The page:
Riverview, New Brunswick
October 2, 2006
Your entry to the museum leads you into Huber Court, a large open space with classical design, Italianate windows looking down from the galleries above and exposed beams supporting a sky lit roof some 30 feet high. Your visit will probably begin in the glass galleries which, as with all the galleries in the museum, are arranged chronologically. From 2,500-year-old pieces we move through Roman glass and onward—there are thousands of pieces: presentation glass, everyday glassware, commemorative pieces, and artistic pieces. From the ancient pieces, we move quickly to the 17th century and a huge collection of 18th and 19th century and on to the 20th century: Steuben, Tiffany and Quezel. There are also beautiful collections of French art nouveau and modern glass. The effect of the glass collection is absolutely stunning.
With that, we move to the less specialized, and more representative, collections. There are Indian and Islamic art, ancient Greco-Roman and Egyptian, an eclectic collection of Asian work and an interesting African exhibit: carved masks and furniture.
Upstairs, one can go from medieval to the Renaissance… generally interesting works by lesser artists, and on to the later Renaissance where a Tintoretto hangs beside a bust by Bernini. Then on to the 17th century Flemish school with pieces by Rubens and Van Dyke and further to the 18th and 19th centuries. Three galleries are devoted to the growth of American art and then we visit the Impressionists (pieces by Gauguin, Renoir, Cezanne, Pissarro and Monet) to the 20th century. There are a number of galleries of modern art which include pieces by Roy Lichtenstein, Robert Indiana, Jackson Pollock, and Andy Warhol.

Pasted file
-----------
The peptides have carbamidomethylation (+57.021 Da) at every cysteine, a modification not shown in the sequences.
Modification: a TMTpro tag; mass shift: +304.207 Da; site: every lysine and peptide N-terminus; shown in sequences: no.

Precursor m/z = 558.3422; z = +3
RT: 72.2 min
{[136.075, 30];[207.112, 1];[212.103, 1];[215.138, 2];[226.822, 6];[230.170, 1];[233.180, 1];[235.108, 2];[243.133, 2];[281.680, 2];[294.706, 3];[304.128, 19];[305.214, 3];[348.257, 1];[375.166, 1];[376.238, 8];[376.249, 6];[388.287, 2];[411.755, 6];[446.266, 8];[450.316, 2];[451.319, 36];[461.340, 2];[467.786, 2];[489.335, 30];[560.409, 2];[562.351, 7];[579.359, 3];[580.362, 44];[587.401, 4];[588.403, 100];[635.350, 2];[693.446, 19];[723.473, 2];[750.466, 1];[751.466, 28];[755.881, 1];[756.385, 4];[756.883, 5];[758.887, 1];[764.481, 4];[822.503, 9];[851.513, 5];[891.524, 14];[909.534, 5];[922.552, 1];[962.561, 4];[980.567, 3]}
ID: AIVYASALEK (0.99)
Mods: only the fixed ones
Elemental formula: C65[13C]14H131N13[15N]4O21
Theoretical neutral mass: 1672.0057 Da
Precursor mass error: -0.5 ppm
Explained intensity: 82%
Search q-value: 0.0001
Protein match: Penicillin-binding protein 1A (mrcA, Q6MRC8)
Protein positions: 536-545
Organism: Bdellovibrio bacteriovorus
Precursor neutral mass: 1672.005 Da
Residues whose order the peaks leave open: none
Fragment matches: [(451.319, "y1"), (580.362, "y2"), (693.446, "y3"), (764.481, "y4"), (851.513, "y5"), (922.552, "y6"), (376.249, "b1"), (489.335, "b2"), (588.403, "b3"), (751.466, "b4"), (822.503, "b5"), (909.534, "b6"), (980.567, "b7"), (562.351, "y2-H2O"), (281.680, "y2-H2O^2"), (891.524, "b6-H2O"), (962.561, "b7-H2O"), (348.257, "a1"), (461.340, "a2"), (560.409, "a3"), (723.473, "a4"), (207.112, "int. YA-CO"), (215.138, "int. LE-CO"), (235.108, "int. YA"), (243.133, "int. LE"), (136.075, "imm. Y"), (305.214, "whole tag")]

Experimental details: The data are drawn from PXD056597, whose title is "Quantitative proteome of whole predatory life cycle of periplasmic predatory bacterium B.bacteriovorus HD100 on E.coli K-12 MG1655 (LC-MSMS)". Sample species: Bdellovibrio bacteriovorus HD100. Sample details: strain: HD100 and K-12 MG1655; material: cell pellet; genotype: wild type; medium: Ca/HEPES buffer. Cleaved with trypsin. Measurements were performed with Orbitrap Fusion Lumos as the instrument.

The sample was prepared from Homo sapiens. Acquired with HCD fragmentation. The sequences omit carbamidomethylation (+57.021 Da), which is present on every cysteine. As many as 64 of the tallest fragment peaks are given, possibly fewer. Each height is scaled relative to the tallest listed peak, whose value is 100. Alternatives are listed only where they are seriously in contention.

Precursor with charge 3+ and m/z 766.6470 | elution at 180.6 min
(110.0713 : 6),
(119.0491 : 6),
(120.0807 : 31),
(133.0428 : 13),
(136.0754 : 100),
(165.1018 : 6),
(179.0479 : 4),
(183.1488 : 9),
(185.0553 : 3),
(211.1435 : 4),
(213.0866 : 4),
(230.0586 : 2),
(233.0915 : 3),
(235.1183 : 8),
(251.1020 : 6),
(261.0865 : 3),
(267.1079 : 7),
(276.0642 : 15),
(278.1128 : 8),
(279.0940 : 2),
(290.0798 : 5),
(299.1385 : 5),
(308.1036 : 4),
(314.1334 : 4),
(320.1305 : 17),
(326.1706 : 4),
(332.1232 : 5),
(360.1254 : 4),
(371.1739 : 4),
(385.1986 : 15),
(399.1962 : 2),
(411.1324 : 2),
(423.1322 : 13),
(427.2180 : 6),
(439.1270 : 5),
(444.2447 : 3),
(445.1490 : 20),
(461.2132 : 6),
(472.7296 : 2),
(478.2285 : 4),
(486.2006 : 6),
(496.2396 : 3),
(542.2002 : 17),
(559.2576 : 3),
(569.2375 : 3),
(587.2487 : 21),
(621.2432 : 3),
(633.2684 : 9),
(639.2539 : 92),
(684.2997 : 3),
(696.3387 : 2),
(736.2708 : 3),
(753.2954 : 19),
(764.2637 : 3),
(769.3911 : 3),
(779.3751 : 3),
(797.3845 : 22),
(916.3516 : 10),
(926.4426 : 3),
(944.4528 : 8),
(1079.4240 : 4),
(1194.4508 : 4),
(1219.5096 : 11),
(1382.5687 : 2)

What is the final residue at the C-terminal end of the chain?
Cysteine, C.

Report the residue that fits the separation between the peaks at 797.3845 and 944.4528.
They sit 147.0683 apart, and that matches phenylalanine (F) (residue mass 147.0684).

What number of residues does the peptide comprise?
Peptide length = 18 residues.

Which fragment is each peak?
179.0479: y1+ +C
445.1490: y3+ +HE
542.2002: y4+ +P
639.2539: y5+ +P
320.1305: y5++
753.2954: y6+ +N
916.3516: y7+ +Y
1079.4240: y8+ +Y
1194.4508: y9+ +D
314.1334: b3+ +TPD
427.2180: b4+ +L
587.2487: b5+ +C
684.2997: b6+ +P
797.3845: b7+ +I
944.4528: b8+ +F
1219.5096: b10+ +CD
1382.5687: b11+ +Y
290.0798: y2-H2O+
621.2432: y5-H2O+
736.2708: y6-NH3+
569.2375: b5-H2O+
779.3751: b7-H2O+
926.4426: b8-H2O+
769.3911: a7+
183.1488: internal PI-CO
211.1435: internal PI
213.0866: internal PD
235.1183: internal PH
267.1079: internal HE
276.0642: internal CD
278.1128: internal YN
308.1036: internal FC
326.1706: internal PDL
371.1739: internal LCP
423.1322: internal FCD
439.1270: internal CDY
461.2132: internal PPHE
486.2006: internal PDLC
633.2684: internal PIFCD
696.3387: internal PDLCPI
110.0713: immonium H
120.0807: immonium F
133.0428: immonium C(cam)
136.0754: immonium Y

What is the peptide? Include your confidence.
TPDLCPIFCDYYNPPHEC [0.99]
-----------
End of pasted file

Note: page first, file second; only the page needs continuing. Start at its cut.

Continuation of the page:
Leaving the paintings behind, we go on to photography, part of which is a wonderful collection of Civil War work, including Gardiner’s series of the execution of the Lincoln conspirators. Other galleries display collections of porcelain and 19th century American neoclassical sculpture.
It’s really almost too much and it took us three hours… but we enjoyed it immensely. And the glass collection. Who knew? Upon entry, you will be given a free audio guide for the numbered selections. We found that most of the paintings were well described in the accompanying descriptions on the walls. The museum is closed Monday and Tuesday. On Wednesday, admission is by donation. Regular admission is $7 adult (2006). From the beach take I-264 to exit 11B. Continue on East Brambleton to Boush Street. Turn left on W. Olney Road; there is free parking on site.
From journal Wasting Away in Virginia Beach